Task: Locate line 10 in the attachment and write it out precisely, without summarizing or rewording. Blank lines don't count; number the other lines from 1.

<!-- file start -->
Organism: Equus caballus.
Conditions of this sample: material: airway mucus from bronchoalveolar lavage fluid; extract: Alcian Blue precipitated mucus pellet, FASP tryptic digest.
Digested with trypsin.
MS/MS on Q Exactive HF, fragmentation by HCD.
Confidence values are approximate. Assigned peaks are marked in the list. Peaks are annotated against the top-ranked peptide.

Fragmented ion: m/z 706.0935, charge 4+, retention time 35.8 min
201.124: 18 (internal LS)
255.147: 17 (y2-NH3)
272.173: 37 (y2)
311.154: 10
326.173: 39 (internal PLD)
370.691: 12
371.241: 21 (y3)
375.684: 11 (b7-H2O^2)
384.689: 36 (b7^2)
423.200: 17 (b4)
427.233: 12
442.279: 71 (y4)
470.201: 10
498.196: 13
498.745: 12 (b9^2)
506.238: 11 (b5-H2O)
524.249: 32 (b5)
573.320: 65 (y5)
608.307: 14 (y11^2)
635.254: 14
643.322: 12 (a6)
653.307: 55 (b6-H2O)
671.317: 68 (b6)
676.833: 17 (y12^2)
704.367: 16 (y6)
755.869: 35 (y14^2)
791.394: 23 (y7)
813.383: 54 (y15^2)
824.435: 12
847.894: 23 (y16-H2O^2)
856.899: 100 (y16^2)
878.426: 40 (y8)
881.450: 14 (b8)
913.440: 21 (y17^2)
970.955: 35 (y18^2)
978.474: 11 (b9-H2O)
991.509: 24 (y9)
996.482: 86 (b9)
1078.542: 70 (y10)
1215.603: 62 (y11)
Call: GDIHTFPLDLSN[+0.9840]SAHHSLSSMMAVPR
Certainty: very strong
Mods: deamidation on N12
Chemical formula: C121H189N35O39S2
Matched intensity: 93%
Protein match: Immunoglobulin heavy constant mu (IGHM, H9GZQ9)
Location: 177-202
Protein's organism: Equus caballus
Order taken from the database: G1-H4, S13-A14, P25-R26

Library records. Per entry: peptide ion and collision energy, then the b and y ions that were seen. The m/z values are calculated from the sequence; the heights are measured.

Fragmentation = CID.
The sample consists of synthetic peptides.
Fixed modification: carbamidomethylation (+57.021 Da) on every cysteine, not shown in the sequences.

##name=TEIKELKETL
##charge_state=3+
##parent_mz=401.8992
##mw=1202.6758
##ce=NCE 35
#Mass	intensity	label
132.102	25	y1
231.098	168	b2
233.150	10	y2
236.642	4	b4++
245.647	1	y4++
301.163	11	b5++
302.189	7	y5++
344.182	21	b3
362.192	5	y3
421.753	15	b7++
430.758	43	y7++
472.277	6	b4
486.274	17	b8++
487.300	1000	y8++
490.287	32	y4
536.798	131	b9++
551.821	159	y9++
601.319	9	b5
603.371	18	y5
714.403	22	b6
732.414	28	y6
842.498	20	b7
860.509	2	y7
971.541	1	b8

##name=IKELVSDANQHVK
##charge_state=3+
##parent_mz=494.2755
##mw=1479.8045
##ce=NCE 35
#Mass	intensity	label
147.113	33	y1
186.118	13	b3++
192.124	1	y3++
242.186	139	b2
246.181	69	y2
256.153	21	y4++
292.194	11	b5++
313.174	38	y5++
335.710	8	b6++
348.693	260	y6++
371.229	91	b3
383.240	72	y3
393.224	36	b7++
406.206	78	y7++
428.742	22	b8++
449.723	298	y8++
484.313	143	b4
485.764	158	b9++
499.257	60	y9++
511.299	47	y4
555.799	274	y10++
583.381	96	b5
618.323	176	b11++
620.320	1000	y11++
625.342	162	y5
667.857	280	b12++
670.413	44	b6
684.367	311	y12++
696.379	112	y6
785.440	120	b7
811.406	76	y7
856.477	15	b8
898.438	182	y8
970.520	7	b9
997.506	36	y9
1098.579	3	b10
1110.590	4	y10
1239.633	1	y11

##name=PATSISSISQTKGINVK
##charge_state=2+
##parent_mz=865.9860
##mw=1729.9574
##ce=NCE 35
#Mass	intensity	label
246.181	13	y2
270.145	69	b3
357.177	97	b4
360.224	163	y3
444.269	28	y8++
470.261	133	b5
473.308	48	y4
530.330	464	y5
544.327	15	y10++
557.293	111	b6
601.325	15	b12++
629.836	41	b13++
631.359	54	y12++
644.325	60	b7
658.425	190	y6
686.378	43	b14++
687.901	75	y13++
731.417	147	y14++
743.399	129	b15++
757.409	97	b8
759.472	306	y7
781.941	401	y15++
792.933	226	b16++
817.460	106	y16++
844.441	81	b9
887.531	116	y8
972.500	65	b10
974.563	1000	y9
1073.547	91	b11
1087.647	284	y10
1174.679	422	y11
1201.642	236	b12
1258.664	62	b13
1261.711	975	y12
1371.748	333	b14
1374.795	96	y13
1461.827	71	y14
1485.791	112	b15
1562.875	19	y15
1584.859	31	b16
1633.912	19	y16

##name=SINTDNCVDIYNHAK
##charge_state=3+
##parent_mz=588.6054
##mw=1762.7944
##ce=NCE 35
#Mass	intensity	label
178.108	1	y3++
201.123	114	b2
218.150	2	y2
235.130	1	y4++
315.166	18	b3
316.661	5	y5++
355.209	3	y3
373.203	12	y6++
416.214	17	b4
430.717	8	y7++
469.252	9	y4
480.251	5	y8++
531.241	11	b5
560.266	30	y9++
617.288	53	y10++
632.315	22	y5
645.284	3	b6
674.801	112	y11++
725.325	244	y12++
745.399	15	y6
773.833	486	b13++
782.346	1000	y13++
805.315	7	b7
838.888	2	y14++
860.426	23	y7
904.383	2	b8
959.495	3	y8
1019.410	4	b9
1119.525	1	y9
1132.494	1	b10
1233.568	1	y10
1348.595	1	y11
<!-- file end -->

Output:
311.154: 10